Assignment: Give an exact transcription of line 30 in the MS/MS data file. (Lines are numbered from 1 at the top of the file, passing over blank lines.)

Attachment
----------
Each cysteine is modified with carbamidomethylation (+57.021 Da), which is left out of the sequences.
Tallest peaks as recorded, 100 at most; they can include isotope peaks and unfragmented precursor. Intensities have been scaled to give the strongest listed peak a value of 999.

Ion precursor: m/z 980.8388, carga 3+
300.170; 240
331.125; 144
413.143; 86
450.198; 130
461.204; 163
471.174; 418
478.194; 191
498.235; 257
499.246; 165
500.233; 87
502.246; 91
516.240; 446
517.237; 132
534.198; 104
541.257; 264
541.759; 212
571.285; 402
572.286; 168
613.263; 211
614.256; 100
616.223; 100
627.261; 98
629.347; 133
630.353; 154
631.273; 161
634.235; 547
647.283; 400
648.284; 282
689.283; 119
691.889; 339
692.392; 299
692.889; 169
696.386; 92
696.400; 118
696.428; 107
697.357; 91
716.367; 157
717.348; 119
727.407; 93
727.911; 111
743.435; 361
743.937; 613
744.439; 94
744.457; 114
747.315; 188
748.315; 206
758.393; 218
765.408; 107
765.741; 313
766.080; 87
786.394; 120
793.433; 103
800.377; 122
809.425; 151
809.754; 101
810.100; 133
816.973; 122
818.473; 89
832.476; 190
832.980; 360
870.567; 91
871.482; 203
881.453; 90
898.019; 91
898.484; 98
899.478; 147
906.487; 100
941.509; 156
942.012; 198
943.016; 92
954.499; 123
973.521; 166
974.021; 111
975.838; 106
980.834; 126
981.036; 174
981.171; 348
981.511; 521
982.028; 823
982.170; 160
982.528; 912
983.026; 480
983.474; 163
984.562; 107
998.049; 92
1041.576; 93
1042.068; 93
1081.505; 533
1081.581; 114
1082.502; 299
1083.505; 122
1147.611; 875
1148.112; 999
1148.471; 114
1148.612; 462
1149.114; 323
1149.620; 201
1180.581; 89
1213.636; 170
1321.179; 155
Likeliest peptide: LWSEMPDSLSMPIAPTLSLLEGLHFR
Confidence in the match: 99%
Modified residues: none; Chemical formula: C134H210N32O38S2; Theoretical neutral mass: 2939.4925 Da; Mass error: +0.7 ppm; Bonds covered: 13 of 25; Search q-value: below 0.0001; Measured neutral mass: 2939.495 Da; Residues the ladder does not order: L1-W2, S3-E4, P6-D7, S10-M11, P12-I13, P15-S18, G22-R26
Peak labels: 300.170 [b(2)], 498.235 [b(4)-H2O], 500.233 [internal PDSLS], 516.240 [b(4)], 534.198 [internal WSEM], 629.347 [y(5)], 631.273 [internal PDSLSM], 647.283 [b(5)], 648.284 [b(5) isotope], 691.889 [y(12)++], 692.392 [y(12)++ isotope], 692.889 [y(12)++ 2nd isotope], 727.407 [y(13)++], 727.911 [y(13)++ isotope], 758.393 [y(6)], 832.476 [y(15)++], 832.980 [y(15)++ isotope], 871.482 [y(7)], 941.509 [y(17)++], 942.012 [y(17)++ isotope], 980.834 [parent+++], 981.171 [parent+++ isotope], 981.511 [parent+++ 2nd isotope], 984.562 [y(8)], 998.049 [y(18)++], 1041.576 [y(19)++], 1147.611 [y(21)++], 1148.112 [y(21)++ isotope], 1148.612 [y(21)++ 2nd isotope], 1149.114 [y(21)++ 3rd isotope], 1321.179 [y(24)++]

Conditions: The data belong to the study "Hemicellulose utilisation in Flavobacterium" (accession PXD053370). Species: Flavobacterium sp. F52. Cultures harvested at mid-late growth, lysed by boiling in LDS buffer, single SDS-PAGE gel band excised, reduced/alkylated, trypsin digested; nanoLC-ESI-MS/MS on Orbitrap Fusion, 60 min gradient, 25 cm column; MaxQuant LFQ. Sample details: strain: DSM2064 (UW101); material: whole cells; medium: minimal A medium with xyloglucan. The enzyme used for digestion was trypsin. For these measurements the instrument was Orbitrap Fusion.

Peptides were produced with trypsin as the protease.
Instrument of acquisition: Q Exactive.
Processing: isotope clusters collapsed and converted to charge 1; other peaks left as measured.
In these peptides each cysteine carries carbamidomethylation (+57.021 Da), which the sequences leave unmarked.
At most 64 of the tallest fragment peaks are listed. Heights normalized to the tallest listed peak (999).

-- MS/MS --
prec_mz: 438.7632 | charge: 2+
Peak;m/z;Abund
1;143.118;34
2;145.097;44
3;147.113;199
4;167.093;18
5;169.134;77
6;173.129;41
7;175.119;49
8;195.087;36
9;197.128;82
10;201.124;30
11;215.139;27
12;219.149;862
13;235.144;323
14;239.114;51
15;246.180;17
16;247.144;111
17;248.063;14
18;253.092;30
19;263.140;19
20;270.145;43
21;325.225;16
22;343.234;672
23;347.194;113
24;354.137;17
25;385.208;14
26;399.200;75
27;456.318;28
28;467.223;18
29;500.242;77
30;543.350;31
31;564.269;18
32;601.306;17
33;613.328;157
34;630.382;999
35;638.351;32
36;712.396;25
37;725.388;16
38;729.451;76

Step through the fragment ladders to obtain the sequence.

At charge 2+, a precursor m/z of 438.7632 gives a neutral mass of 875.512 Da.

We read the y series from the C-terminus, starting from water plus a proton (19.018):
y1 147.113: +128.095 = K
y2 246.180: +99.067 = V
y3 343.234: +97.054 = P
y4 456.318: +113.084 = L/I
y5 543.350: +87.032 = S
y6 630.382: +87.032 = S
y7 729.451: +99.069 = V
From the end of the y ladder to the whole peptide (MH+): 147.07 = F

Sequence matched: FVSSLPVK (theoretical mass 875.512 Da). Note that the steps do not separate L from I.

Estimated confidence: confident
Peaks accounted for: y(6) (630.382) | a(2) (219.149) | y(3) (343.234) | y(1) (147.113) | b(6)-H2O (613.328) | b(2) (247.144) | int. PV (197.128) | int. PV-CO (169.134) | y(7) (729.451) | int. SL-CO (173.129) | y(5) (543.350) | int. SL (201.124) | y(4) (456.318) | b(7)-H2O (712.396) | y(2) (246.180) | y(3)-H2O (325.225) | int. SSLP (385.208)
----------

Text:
647.283; 400